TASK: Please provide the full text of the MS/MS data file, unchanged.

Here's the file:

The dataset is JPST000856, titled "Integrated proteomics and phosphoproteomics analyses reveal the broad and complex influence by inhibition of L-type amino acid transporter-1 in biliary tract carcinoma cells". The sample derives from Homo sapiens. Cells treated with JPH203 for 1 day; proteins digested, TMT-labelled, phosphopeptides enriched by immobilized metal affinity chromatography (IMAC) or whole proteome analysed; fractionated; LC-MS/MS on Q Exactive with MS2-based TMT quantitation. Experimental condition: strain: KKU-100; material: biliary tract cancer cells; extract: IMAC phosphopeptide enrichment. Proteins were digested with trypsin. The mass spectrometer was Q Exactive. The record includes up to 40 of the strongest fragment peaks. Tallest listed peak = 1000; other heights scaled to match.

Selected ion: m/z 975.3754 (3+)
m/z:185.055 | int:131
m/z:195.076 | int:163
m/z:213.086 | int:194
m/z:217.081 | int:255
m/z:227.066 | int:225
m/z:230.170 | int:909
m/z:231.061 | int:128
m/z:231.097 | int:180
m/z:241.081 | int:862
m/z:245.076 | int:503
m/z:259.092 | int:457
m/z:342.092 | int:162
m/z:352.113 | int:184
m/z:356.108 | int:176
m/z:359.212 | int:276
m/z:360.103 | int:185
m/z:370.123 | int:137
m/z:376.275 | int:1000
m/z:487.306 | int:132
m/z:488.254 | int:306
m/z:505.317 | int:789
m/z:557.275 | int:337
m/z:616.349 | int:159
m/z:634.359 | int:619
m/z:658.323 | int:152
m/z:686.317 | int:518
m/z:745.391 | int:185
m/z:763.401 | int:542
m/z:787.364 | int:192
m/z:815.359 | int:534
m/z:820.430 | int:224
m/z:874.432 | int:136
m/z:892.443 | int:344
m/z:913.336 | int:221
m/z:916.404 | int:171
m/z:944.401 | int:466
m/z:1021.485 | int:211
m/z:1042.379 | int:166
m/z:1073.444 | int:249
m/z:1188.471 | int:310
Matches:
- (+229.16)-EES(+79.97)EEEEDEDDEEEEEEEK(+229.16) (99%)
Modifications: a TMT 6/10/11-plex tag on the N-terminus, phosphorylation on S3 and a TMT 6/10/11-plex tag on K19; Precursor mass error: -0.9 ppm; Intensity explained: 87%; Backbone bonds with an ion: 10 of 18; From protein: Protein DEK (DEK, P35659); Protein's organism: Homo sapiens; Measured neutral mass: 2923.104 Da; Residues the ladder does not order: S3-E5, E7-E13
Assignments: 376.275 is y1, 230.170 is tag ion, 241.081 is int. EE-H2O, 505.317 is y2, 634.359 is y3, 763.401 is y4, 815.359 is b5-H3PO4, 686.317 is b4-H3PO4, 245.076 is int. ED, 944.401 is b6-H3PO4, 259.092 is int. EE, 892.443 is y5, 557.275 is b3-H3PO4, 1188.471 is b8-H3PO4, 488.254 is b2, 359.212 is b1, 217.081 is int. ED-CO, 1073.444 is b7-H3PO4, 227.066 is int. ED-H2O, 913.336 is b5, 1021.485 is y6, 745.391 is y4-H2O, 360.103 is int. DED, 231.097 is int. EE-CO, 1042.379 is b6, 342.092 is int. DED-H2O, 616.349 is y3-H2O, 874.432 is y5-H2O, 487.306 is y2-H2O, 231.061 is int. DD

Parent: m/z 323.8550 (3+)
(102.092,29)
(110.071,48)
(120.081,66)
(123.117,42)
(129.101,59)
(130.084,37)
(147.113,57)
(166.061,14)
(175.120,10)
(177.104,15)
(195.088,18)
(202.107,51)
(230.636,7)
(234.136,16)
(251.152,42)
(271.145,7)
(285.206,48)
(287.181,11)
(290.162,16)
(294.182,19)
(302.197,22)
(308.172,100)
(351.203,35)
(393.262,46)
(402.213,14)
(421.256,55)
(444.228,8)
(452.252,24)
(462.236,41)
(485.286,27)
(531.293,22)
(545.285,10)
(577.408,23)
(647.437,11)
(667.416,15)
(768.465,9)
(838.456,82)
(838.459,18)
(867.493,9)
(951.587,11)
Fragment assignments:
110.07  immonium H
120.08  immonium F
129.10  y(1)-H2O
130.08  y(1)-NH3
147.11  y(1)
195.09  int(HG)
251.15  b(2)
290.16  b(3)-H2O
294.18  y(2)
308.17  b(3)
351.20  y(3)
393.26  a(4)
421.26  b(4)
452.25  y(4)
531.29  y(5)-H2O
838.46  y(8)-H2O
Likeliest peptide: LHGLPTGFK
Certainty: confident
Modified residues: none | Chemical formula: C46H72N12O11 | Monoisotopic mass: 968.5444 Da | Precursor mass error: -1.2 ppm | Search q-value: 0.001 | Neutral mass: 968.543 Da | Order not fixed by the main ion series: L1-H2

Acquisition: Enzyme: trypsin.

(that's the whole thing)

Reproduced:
The dataset is JPST000856, titled "Integrated proteomics and phosphoproteomics analyses reveal the broad and complex influence by inhibition of L-type amino acid transporter-1 in biliary tract carcinoma cells". The sample derives from Homo sapiens. Cells treated with JPH203 for 1 day; proteins digested, TMT-labelled, phosphopeptides enriched by immobilized metal affinity chromatography (IMAC) or whole proteome analysed; fractionated; LC-MS/MS on Q Exactive with MS2-based TMT quantitation. Experimental condition: strain: KKU-100; material: biliary tract cancer cells; extract: IMAC phosphopeptide enrichment. Proteins were digested with trypsin. The mass spectrometer was Q Exactive. The record includes up to 40 of the strongest fragment peaks. Tallest listed peak = 1000; other heights scaled to match.

Selected ion: m/z 975.3754 (3+)
m/z:185.055 | int:131
m/z:195.076 | int:163
m/z:213.086 | int:194
m/z:217.081 | int:255
m/z:227.066 | int:225
m/z:230.170 | int:909
m/z:231.061 | int:128
m/z:231.097 | int:180
m/z:241.081 | int:862
m/z:245.076 | int:503
m/z:259.092 | int:457
m/z:342.092 | int:162
m/z:352.113 | int:184
m/z:356.108 | int:176
m/z:359.212 | int:276
m/z:360.103 | int:185
m/z:370.123 | int:137
m/z:376.275 | int:1000
m/z:487.306 | int:132
m/z:488.254 | int:306
m/z:505.317 | int:789
m/z:557.275 | int:337
m/z:616.349 | int:159
m/z:634.359 | int:619
m/z:658.323 | int:152
m/z:686.317 | int:518
m/z:745.391 | int:185
m/z:763.401 | int:542
m/z:787.364 | int:192
m/z:815.359 | int:534
m/z:820.430 | int:224
m/z:874.432 | int:136
m/z:892.443 | int:344
m/z:913.336 | int:221
m/z:916.404 | int:171
m/z:944.401 | int:466
m/z:1021.485 | int:211
m/z:1042.379 | int:166
m/z:1073.444 | int:249
m/z:1188.471 | int:310
Matches:
- (+229.16)-EES(+79.97)EEEEDEDDEEEEEEEK(+229.16) (99%)
Modifications: a TMT 6/10/11-plex tag on the N-terminus, phosphorylation on S3 and a TMT 6/10/11-plex tag on K19; Precursor mass error: -0.9 ppm; Intensity explained: 87%; Backbone bonds with an ion: 10 of 18; From protein: Protein DEK (DEK, P35659); Protein's organism: Homo sapiens; Measured neutral mass: 2923.104 Da; Residues the ladder does not order: S3-E5, E7-E13
Assignments: 376.275 is y1, 230.170 is tag ion, 241.081 is int. EE-H2O, 505.317 is y2, 634.359 is y3, 763.401 is y4, 815.359 is b5-H3PO4, 686.317 is b4-H3PO4, 245.076 is int. ED, 944.401 is b6-H3PO4, 259.092 is int. EE, 892.443 is y5, 557.275 is b3-H3PO4, 1188.471 is b8-H3PO4, 488.254 is b2, 359.212 is b1, 217.081 is int. ED-CO, 1073.444 is b7-H3PO4, 227.066 is int. ED-H2O, 913.336 is b5, 1021.485 is y6, 745.391 is y4-H2O, 360.103 is int. DED, 231.097 is int. EE-CO, 1042.379 is b6, 342.092 is int. DED-H2O, 616.349 is y3-H2O, 874.432 is y5-H2O, 487.306 is y2-H2O, 231.061 is int. DD

Parent: m/z 323.8550 (3+)
(102.092,29)
(110.071,48)
(120.081,66)
(123.117,42)
(129.101,59)
(130.084,37)
(147.113,57)
(166.061,14)
(175.120,10)
(177.104,15)
(195.088,18)
(202.107,51)
(230.636,7)
(234.136,16)
(251.152,42)
(271.145,7)
(285.206,48)
(287.181,11)
(290.162,16)
(294.182,19)
(302.197,22)
(308.172,100)
(351.203,35)
(393.262,46)
(402.213,14)
(421.256,55)
(444.228,8)
(452.252,24)
(462.236,41)
(485.286,27)
(531.293,22)
(545.285,10)
(577.408,23)
(647.437,11)
(667.416,15)
(768.465,9)
(838.456,82)
(838.459,18)
(867.493,9)
(951.587,11)
Fragment assignments:
110.07  immonium H
120.08  immonium F
129.10  y(1)-H2O
130.08  y(1)-NH3
147.11  y(1)
195.09  int(HG)
251.15  b(2)
290.16  b(3)-H2O
294.18  y(2)
308.17  b(3)
351.20  y(3)
393.26  a(4)
421.26  b(4)
452.25  y(4)
531.29  y(5)-H2O
838.46  y(8)-H2O
Likeliest peptide: LHGLPTGFK
Certainty: confident
Modified residues: none | Chemical formula: C46H72N12O11 | Monoisotopic mass: 968.5444 Da | Precursor mass error: -1.2 ppm | Search q-value: 0.001 | Neutral mass: 968.543 Da | Order not fixed by the main ion series: L1-H2

Acquisition: Enzyme: trypsin.